by Karen Woo
On 27 February 2020, 14 participants from Museum Volunteers Batch 34 (Patricia, Katya, Grazia, Cen, Melissa, and Annie) and Batch 36 (Debbie, Veronika, Fazlin, and I) with our friends (Yvonne, Ryoko, and Melissa’s two children) made a day trip to Melaka. We gathered at the car park of the National Museum at 6:30 am. From there, our chartered van made its way to Melaka. Traffic was smooth and we arrived in Melaka at the Dutch Square at about 9 am where we met up with our guide, Colin Goh. Casper and Marliza (from Batch 36) also joined us during the tour in Melaka, making it a group of sixteen.
Colin introduced everyone to the history of Melaka from its founding by Parameswara, to the development of the Malay Sultanate of Melaka, and the important contributions made by its maritime laws to international maritime law. However, this followed with the decline of Melaka, to its conquest, first by the Portuguese, then the Dutch, and subsequently the British.
Following the introduction, Colin showed us the sites in Melaka, some of which were already familiar to us, accompanied with stories told from his local perspective. A visitor to Melaka cannot miss visiting the Dutch Square where Stadthuys, Christ Church, Melaka Clock Tower, and water fountain are prominently located. However, interestingly, apart from Stadthuys and Christ Church, both Melaka Clock Tower and water fountain were not constructed by the Dutch but were proud contributions by the people of Melaka. The clock tower was erected by a Melakan Baba who made his fortune in Singapore, whilst the water fountain was built by the people to celebrate the anniversary of Queen Victoria.
First on our list of stops was Christ Church. The Christ Church, which was planned as a commemoration of a centenary of the Dutch occupation of Melaka in 1641, was only completed in 1753. Inside the church, the original pulpit and lectern were the only two remaining Dutch artefacts. Colin also showed us the oldest Christian tombstone, which is part of the floor of the church. It is dated 1562, and it is for a lady by the name of Giomar.
The famous Stadthuys was the office of the Dutch Governor and Deputy Governor, and it was later extended to provide residence for other high officials. The lower level was also used as a warehouse for the VOC. The Stadthuys would subsequently be occupied by the British; it is a museum today.
From there, we made our way up to St. Paul’s hill. It was a nice, shady walk with an elevated view of the Dutch Square, the vast area of reclaimed land (and buildings) with a glimpse of the replica of the Flor de la Mar in the far distance.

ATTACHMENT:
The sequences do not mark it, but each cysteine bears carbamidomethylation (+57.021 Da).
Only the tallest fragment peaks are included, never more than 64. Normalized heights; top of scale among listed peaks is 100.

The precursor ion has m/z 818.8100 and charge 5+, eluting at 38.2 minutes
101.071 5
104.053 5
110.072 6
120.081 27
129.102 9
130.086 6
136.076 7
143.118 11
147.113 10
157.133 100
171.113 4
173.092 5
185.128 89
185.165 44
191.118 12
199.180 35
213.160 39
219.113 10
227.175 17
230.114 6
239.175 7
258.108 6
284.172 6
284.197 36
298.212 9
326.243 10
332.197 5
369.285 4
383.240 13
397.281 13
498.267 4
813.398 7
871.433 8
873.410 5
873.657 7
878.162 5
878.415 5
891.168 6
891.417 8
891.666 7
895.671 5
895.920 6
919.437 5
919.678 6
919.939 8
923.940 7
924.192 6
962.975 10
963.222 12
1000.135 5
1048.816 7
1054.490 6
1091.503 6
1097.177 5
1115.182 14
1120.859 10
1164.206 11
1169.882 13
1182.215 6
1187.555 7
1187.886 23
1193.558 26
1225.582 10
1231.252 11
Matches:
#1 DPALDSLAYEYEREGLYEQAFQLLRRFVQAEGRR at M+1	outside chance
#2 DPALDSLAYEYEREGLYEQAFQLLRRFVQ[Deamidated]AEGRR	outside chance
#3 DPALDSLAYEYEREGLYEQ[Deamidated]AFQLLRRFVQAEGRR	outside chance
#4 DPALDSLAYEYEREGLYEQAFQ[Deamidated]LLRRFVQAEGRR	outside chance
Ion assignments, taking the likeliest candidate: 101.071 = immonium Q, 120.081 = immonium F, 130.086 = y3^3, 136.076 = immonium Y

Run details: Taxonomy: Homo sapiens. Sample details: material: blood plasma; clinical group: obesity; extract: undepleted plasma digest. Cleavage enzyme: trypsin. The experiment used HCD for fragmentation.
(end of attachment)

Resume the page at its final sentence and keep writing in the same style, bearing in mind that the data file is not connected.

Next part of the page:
Our story continues on St. Paul’s hill. It is said that in 1521, upon deliverance from calamity in the high seas, a Portuguese captain, out of gratitude, built a small wooden church on the hill. Later, when St. Francis Xavier arrived, the Portuguese authorities gave him the piece of land to build a school and the small church was also enlarged. St. Francis Xavier used this location as a base for his missionary journeys to Japan and China. From this historical event, today, this church has established a friendship with a church in Kagoshima in Japan, and there have been exchanges between them.
The white church on top of St. Paul’s hill served as a strategic landmark for navigators sailing down the Straits of Melaka. Upon spotting it, they would know that they were approaching Melaka. These days, one could still see the white church peeping out from behind the Ramada and Emperor hotels.
Apart from this, St. Paul’s Church had other important roles, including as a burial ground for the Dutch and the British and even as a hanging gallows. There were many tombstones on display inside and Colin regaled us with some interesting stories. My favourite undoubtedly is that of the wife of Jan Van Riebeck, founder of Cape Town in South Africa. He was posted to Melaka for two years. During that time, his wife passed away and was buried in this church. Later, a memorial was built in Cape Town for Jan Van Riebeck and the authorities requested for the tombstone of his wife. The British agreed, and today, a plaque marked the spot where the tombstone used to be. This is such a nice story, and today, the couple’s tombstones are reunited in the memorial.
With that, we bid farewell to St. Paul’s Church and made our way to our next must visit spot, the Porta de Santiago (of the fortress). However, did you know that this gate was not part of the fortress? It was actually known as Bort’s Gate (to the Dutch) or Old Gate (to the British). Nevertheless, those who used the gate called it Porta de Santiago.